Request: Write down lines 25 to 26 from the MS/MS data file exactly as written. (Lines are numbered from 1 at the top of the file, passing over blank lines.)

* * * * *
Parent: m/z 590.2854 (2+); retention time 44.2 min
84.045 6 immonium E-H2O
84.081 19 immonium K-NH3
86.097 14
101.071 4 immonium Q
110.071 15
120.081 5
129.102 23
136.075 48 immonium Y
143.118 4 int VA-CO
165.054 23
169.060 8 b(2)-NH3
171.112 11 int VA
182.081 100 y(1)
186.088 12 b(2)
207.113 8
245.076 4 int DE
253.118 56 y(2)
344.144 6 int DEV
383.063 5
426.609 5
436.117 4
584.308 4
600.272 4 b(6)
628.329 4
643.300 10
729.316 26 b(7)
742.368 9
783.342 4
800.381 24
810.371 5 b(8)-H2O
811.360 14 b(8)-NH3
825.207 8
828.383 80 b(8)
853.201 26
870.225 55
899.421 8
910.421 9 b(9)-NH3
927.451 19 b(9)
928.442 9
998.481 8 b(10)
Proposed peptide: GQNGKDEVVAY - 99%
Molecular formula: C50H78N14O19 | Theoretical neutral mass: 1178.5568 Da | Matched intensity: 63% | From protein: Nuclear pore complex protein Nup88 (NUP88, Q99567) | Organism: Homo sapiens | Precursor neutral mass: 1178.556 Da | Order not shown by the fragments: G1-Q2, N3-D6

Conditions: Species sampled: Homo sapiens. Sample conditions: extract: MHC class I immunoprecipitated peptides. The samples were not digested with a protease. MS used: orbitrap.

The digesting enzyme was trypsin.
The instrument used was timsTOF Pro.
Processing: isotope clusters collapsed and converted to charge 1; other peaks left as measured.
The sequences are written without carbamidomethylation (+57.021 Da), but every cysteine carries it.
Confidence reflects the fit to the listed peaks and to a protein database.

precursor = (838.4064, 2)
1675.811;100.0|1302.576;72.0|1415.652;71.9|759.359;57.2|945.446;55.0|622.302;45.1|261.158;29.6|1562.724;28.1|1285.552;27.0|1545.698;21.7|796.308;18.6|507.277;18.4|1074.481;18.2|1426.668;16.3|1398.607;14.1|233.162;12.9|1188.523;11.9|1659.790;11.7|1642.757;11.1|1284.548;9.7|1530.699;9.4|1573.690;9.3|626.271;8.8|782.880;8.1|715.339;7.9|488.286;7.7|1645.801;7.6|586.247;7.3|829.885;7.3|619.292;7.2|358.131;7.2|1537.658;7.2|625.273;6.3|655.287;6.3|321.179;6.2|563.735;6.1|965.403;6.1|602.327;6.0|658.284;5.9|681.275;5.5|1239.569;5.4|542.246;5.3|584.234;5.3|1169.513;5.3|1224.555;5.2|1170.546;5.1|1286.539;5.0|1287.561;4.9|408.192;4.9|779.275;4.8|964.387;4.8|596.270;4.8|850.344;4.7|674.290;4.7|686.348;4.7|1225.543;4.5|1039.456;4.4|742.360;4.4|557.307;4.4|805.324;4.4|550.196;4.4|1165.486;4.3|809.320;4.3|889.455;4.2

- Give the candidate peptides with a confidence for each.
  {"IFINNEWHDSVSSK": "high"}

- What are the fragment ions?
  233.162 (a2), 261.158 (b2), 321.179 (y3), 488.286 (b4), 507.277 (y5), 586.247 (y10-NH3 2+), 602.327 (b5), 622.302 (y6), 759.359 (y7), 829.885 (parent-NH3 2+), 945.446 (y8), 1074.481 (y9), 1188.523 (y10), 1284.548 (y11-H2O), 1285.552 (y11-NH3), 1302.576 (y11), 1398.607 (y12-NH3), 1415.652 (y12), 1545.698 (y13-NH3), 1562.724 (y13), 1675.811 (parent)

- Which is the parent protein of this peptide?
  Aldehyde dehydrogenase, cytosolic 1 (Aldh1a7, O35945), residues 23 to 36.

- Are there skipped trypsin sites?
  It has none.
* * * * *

628.329 4
643.300 10